National Geographic : 1965 Jun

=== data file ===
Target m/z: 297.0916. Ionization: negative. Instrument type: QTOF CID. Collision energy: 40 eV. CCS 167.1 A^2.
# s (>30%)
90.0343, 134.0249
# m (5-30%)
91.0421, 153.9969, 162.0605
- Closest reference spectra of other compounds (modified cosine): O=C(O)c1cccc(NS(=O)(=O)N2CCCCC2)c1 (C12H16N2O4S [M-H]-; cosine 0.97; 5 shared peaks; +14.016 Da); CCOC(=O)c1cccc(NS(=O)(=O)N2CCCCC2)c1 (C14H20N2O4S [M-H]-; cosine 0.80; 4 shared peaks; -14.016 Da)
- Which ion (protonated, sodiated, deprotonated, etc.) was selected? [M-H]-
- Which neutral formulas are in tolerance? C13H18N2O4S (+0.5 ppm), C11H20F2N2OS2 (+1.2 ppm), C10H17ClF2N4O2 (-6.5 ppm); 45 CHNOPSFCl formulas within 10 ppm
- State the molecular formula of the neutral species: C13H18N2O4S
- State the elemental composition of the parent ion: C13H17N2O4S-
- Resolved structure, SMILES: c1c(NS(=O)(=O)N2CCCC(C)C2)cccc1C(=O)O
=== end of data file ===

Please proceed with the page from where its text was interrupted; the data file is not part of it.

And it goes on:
Black gold from offshore rigs (top) may bring Alaska more wealth than old prospectors dreamed of. Derricks on Middle Ground Shoal and else where in Cook Inlet tap major oil pools. Icy waters, swift currents, and 30-foot tides make drilling hazardous. Long-horned and shaggy, hardy West Highland cattle from Scotland graze on Kodiak Island. Ronald Hurst, who raises them, told the author he first saw the breed pictured in the May, 1946, NATIONAL GEOGRAPHIC. Hacked from the wilderness three decades ago, the fertile Matanuska Valley (opposite) produces 70 percent of Alaska's farm income and contains 58 percent of its cultivated land. 810 "It's not unusual," she replied. "That's just the way people are up here." The sky darkened as we left to catch the overnight ferry to Kodiak. We had heard that the water between Seward and Kodiak could get choppy when squalls hit. Now we watched and waited. Before dinner could be, served, the ship began to pitch, yaw, and roll, and within a few minutes dishes were crash ing to the steel deck. Dinner was can celed. During the night the ship rolled as much as 30 degrees. A fisherman on his way to Kodiak to join his boat ad mitted that for the first time in his life he felt seasick. A waiter revealed that at times like these the ferry was known as the "Dramamine Express." Meeting Place of Wind and Tide When I visited the bridge the next morning, Capt. Maitland Merkley asked with a straight face if we had slept well. Then he smiled. "We had swells coming at us from three different directions in the area we passed through last night. Tides out of Cook Inlet mix with the currents and Aleutian winds coming up Shelikof Strait, sometimes blowing 100 knots. Right in the middle of all that are the Barren Islands" (pages 812-13). I asked if anyone lived there. "Only seals and sea lions. Used to be a guy lived there. Raised foxes. He had the ugliest squaw I've ever seen. Said he used to have a beautiful wife, but some body was always trying to steal her. Somebody finally did, so he married the ugliest woman he could find. Said some fool even tried to steal her." Seventeen hours after leaving Sew ard, we reached the town of Kodiak. In the quake-generated wave which hit Kodiak last year, one man lost a $100,000 fishing boat anchored there. Four hours later the same wave de stroyed a six-unit apartment house he owned in Crescent City, California. The captain docked at the King Crab Cannery. He pointed to the giant crabs being off-loaded near our bow. "Some guys from Louisville found one of those and brought it to me. They asked what it was. I told them it was an Alaskan spider-had to be that big to catch the flies up here. Told 'em they sometimes even jump a jackrabbit."